Climate Change To Affect Spread Of Malaria In India, Study Says

Over the next 20 years, “[c]limate change is likely to spread malaria to new areas in the Indian Himalayas, and lengthen the periods in which the infection is spread in a number of districts, according to projections [.pdf] from” researchers at the National Institute of Malaria Research (NIMR), Delhi, and published in a special issue of Current Science on Wednesday, SciDev.Net reports.

However, “India’s east coast would have reduced transmission, because of an increase in temperature, and the western regions would see a minimal impact, the analysis showed,” the news source writes. “[T]he report cautions … this climate assessment needs to be integrated with socio-economic factors, as transmission is also driven by crop practices, water availability, urbanization, and interventions such as bednets and insecticide sprays,” SciDev.Net notes (Padma, 8/11).

The KFF Daily Global Health Policy Report summarized news and information on global health policy from hundreds of sources, from May 2009 through December 2020. All summaries are archived and available via search.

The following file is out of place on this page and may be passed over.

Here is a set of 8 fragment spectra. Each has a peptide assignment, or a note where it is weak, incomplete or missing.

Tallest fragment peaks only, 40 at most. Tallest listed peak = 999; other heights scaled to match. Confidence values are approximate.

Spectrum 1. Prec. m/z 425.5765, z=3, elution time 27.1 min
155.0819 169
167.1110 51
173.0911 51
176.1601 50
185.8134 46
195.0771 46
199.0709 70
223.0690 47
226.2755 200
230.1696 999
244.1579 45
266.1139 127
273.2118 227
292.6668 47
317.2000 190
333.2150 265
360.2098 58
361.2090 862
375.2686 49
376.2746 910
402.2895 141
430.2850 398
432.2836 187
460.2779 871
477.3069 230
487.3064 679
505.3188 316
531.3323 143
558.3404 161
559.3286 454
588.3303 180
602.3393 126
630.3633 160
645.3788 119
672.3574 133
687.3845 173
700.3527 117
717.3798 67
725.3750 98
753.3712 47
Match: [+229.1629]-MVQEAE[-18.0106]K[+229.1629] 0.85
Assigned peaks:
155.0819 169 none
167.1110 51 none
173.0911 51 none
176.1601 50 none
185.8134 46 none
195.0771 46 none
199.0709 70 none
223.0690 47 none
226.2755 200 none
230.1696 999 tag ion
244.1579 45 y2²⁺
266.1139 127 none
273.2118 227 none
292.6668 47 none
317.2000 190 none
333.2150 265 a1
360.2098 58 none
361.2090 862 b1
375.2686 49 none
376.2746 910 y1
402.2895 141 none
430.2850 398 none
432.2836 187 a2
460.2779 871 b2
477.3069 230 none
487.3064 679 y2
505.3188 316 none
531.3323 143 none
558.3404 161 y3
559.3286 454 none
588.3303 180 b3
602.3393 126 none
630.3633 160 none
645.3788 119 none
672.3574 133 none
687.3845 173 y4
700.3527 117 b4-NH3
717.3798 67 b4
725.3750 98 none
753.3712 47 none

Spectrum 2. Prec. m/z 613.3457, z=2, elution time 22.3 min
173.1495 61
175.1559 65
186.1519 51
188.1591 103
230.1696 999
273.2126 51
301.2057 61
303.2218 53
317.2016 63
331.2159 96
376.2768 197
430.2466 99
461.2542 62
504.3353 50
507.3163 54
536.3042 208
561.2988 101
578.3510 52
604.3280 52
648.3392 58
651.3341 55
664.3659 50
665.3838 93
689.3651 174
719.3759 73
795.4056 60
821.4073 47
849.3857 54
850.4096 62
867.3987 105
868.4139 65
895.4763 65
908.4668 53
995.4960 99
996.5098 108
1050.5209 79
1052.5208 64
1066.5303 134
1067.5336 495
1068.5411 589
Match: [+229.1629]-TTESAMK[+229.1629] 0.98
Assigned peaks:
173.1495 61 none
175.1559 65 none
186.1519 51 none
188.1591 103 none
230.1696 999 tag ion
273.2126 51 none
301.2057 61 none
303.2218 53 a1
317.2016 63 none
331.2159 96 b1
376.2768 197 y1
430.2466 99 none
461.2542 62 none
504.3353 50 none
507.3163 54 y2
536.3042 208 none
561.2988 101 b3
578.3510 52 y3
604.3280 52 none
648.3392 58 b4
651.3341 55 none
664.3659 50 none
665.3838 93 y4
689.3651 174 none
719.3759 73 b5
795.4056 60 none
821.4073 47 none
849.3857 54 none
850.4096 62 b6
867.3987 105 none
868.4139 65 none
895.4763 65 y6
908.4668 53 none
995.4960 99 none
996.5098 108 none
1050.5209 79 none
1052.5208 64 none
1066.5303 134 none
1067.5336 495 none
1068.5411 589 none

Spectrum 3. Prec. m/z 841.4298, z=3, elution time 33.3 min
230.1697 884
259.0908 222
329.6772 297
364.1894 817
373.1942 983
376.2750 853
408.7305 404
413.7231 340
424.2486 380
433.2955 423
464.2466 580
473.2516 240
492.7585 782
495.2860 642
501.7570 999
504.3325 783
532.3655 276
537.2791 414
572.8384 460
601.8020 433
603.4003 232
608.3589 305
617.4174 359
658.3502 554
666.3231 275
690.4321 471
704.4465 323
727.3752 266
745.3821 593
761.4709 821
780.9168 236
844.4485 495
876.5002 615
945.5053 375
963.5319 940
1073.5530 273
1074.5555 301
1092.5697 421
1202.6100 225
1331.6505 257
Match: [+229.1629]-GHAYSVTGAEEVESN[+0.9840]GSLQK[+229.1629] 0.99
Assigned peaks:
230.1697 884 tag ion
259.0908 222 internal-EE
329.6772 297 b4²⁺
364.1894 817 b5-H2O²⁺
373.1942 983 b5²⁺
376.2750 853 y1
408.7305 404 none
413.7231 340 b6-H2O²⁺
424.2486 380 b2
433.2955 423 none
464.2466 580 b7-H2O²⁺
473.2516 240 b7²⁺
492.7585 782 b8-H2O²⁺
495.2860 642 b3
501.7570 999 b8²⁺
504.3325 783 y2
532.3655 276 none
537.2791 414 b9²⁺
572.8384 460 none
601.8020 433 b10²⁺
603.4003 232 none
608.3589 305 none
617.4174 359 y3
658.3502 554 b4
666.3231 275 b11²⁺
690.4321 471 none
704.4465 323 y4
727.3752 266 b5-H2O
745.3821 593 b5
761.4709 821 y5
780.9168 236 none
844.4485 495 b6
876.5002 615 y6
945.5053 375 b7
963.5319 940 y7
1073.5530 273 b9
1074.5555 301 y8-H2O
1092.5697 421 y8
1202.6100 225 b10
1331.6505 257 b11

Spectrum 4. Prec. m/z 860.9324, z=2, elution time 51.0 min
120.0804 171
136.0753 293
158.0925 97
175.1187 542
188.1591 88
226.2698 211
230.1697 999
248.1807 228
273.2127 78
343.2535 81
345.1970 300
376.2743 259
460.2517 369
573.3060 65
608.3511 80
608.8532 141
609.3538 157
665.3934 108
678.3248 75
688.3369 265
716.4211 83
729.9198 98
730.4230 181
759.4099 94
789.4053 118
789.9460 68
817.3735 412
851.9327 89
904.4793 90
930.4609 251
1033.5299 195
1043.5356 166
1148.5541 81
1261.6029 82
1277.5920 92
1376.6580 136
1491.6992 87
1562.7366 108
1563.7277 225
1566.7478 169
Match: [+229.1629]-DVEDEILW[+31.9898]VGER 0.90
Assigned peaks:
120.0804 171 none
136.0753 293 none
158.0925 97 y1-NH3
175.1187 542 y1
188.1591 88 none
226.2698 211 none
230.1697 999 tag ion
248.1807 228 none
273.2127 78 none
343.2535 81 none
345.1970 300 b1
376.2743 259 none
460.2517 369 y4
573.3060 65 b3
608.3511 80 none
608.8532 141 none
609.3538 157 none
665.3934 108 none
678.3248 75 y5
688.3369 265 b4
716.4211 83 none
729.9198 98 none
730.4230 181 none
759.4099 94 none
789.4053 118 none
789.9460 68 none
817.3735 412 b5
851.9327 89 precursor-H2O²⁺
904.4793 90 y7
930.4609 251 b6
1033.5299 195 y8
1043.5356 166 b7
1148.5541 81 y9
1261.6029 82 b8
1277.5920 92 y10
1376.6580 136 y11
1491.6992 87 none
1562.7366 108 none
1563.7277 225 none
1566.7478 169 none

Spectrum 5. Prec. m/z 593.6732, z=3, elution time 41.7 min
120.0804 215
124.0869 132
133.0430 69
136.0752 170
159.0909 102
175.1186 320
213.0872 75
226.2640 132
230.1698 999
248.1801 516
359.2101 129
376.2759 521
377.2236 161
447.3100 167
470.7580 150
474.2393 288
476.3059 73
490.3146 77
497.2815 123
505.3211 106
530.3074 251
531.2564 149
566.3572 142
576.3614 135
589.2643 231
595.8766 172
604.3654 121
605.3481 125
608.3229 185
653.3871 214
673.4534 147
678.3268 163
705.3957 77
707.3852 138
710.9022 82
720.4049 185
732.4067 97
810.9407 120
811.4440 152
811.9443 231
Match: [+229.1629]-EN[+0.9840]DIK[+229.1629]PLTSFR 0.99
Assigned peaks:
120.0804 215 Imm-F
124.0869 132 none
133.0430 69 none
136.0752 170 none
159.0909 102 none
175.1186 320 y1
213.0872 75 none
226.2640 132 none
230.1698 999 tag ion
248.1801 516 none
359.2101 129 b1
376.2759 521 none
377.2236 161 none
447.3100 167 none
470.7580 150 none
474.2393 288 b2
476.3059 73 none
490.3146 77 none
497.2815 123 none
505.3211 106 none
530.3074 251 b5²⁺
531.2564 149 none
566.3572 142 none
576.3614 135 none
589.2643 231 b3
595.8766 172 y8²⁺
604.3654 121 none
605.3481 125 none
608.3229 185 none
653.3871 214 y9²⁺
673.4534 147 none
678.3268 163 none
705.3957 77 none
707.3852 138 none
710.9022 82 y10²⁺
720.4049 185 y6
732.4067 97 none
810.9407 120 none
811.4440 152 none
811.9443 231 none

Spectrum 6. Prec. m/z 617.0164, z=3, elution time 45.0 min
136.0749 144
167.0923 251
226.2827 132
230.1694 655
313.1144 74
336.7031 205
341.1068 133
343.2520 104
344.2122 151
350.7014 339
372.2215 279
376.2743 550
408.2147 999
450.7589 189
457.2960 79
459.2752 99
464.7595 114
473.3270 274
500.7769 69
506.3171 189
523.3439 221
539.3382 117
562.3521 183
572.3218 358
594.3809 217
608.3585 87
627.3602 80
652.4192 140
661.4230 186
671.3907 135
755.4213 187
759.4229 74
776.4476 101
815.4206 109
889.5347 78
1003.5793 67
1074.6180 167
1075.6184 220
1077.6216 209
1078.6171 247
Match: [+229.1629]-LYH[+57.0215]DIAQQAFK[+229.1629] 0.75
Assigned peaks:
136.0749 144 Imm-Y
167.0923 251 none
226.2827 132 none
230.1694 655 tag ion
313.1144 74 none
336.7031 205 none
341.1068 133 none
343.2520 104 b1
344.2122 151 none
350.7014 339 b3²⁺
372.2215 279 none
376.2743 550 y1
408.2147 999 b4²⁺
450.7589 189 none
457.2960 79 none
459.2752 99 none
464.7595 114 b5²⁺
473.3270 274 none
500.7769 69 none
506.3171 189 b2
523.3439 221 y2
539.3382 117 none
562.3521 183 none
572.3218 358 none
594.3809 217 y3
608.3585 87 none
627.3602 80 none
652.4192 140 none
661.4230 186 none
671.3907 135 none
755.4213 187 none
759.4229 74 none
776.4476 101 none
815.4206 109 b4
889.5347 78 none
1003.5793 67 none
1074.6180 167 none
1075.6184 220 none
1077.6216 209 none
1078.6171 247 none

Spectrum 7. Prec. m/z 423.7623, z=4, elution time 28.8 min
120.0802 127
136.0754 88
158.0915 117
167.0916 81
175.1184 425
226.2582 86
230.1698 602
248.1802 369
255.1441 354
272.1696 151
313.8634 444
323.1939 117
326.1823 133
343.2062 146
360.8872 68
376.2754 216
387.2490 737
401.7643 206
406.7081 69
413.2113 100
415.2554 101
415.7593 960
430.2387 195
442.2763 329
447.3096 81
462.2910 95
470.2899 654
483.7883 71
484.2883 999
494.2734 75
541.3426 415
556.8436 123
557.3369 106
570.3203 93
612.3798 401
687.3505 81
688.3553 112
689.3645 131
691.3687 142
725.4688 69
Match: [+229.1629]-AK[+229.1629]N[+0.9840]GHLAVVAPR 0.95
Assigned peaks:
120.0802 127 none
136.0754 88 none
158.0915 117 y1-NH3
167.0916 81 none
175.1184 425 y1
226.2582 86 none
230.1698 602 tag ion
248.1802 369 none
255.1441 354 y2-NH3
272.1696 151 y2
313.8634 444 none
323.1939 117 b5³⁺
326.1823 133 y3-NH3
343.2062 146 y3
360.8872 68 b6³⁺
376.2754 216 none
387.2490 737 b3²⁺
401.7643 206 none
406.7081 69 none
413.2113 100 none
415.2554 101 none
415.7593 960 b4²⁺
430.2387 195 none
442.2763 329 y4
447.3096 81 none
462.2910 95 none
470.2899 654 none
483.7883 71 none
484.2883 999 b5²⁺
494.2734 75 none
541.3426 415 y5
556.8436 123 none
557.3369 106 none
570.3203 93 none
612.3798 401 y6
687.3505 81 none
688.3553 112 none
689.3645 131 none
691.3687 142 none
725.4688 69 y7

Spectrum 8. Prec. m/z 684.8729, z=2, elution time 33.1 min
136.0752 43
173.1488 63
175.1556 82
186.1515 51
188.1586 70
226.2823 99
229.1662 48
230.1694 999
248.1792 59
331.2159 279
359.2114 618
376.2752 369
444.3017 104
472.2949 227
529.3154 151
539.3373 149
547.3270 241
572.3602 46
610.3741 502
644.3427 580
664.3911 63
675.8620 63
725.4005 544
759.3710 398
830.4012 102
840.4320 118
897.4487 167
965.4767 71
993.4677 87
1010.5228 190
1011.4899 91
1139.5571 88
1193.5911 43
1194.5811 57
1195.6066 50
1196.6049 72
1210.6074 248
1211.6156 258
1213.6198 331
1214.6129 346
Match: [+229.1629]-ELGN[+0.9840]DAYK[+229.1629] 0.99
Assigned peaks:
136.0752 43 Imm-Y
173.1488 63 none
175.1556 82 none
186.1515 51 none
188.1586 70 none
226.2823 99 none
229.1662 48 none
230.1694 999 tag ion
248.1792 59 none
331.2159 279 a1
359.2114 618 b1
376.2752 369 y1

Tags

The Henry J. Kaiser Family Foundation Headquarters: 185 Berry St., Suite 2000, San Francisco, CA 94107 | Phone 650-854-9400
Washington Offices and Barbara Jordan Conference Center: 1330 G Street, NW, Washington, DC 20005 | Phone 202-347-5270

www.kff.org | Email Alerts: kff.org/email | facebook.com/KaiserFamilyFoundation | twitter.com/kff

Filling the need for trusted information on national health issues, the Kaiser Family Foundation is a nonprofit organization based in San Francisco, California.